There was laughter from locals as an inquiry heard a developer hoping to build thousands of homes on greenbelt land in Wirral ‘cares very deeply’ about the area.
Leverhulme Estates is currently appealing the decision to reject seven planning applications for 788 homes across central and west Wirral.
An inquiry got underway today as the government considers whether to uphold the appeal and overturn Wirral Council’s decision.
The planning applications are the first stage of plans by Leverhulme Estate to build nearly 8,000 homes on greenbelt land on over 400 hectares of land with 3,500 proposed in the next stage.
The plans have faced fierce opposition from thousands of residents and local MPs with one petition receiving more than 26,000 signatures.
All local political parties have also opposed the plans, arguing they would undermine regeneration projects in Birkenhead and harm the environment and countryside.
As the 17-day inquiry continues, the Planning Inspectorate, a government agency that deals with planning appeals, will consider evidence from Wirral Council, Leverhulme Estates, as well as members of the public and councillors.
Leverhulme argue their homes would provide deliverable and sustainable homes as well as “the creation of new cycleways and footpaths and the significant enhancement of biodiversity and habitats.” They said it would not undermine urban regeneration.
Christopher Boyle KC, who is representing Leverhulme at the inquiry, said the company “care very deeply about the Wirral, in particular central Wirral and its rural areas and local communities.” This prompted laughter from the audience.
Mr Boyle argued the plans would deliver a number of social and economic benefits and that Leverhulme had a record of providing communities with sustainable development.
He criticised Wirral Council for not previously meeting housing targets, adding, “It is a very real failure to provide for the socio-economic needs of Wirral and its community. Real people are denied real homes. Affordability worsens. Population is exported rather than catered for, workforce declines, communities age.”
He added, “With a 20-year failure to have an up-to-date development plan, Wirral is in danger of becoming a case study in the socioeconomic consequences of not delivering housing on an almost generational scale.”
However those against the applications argued it would not be first-time buyers purchasing the homes due to house prices in the area compared to places like Birkenhead and so the plans wouldn’t meet affordable housing needs.
John Barrett, a legal representative for Wirral Council, argued Leverhulme was undermining the creation of the Wirral’s Local Plan – which has a focus on brownfield-site building – by “imposing an alternative spatial strategy on the local planning authority [Wirral Council] and “predetermining the location of housing through the appeal process.”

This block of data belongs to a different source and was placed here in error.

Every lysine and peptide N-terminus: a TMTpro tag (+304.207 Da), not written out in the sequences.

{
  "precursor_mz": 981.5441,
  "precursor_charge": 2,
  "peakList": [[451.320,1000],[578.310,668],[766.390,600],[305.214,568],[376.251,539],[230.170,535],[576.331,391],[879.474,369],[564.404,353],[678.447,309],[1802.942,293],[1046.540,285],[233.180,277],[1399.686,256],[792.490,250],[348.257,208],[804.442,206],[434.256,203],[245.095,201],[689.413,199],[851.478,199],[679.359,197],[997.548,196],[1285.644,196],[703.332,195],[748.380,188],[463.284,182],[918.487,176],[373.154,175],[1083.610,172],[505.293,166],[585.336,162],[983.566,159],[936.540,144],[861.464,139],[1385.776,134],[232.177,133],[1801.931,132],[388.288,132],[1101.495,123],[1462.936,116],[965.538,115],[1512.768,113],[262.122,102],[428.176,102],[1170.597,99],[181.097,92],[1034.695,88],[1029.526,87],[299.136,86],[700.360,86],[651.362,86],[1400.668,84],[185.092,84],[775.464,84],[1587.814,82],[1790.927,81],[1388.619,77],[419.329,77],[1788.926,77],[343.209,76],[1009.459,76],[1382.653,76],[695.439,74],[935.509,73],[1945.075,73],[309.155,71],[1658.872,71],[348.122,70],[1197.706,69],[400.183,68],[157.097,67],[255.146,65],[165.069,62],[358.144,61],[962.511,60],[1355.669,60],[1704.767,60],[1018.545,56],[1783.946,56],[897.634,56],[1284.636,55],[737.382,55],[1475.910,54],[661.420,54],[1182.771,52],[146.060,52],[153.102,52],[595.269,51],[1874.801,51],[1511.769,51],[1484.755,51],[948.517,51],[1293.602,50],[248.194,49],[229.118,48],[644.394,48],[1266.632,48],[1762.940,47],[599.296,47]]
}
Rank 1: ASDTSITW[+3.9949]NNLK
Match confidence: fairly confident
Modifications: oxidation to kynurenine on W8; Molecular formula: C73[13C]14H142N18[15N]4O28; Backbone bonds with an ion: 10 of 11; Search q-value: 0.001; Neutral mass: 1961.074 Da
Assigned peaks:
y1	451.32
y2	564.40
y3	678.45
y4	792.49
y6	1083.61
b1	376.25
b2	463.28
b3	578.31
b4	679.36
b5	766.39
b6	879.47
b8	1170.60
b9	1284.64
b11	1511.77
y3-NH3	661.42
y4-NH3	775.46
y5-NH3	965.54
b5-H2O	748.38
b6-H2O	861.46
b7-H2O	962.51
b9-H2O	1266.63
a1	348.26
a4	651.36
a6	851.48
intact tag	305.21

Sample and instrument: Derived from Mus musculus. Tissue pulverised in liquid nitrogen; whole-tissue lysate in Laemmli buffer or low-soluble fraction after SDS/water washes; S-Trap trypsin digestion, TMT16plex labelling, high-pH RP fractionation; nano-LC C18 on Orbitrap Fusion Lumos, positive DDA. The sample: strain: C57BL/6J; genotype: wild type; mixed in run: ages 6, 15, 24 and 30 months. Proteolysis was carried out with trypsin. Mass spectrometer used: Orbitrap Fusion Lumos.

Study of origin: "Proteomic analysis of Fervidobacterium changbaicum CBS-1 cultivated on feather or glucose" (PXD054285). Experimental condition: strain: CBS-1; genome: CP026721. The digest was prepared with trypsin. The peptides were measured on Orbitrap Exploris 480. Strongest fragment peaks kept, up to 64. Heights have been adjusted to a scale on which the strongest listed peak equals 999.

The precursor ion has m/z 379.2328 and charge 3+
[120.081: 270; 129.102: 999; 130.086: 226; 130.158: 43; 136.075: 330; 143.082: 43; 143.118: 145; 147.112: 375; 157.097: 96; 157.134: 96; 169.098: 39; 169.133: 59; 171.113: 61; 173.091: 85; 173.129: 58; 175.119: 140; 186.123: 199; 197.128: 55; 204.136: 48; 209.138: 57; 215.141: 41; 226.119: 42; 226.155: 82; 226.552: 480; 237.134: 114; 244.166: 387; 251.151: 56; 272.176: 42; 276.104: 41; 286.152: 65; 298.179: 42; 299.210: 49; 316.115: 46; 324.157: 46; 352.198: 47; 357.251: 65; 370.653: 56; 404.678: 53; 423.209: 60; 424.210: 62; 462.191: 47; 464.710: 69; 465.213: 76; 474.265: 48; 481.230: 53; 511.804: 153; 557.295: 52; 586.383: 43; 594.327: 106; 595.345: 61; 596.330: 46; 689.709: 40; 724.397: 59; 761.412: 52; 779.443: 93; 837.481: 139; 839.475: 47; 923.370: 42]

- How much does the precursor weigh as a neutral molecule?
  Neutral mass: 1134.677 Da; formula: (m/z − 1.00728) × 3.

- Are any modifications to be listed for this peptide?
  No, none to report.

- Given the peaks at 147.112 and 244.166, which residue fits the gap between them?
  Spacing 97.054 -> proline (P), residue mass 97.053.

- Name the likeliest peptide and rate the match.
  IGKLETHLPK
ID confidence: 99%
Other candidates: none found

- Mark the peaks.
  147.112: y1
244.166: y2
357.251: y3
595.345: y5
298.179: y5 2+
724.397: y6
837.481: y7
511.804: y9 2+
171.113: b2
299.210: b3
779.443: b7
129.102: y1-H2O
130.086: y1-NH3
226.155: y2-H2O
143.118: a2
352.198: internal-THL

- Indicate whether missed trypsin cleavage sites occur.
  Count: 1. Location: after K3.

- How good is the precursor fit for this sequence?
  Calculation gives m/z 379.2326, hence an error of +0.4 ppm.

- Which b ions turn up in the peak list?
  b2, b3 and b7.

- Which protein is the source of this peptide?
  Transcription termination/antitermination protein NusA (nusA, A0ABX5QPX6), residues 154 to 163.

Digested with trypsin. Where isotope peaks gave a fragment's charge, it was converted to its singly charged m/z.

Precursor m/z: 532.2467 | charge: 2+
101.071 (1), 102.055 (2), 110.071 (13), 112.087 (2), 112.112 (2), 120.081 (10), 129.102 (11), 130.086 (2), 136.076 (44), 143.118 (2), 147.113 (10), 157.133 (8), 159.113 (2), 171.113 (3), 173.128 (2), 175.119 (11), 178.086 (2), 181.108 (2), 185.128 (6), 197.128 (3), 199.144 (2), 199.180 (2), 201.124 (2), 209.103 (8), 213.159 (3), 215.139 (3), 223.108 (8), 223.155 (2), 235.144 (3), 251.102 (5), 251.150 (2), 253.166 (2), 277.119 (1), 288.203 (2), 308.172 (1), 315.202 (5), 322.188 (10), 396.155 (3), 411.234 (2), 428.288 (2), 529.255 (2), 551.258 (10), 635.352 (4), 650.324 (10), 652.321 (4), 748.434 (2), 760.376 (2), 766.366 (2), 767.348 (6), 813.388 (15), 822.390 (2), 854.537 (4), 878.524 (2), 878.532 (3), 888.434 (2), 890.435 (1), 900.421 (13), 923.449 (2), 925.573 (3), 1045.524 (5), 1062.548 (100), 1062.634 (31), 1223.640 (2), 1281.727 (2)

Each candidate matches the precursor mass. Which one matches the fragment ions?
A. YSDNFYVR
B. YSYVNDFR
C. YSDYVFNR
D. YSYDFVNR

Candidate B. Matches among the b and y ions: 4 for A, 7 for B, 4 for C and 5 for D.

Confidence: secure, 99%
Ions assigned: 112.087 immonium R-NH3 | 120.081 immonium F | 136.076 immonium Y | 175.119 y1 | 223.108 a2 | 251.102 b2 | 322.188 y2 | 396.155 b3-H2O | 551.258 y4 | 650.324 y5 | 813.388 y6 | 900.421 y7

He also said the locations of the homes were not sustainable as “the evidence indicates a lack of genuine alternatives to car travel in the appeal site locations.”
Phil Simpson, a leading campaigner against the plans, said they had asked Leverhulme to meet with the public. He said, “There they could address the concerns of our residents not just in Greasby but in all parts of the borough. They refused.
“There were two more public meetings in Greasby and they refused to attend them each time so they’re not even prepared to meet with the public.”
Pensby councillor Richie Pitt argued there was a lack of infrastructure in the area to support the developments, adding, “Whilst on the doorstep over the last six to seven weeks, I have spoken with residents on a daily basis.
He added, “They are already having problems getting GP appointments, parents having to enrol children in schools not in their local areas and public transport being a problem with existing roads in Pensby and Thingwall being far too narrow for existing traffic.”
Green councillor Harry Gorman, who sits on the council’s planning committee, said opposition was not about nimbyism, adding, “We need intensification on both sides, using our underutilised or disused brownfield sites to create dense, walkable, environmentally friendly communities while also intensifying our adjacent natural assets, including the greenbelt, to create a stronger ecosystem for Wirral’s wildlife and people.”
Conservative councillors were also present at the meeting with former Conservative councillor David Burgess-Joyce speaking against the housing plans.
Main image: The Leverhulme planning applications have prompted large protests. Credit: Edward Barnes. Commissioned for use by LDR partners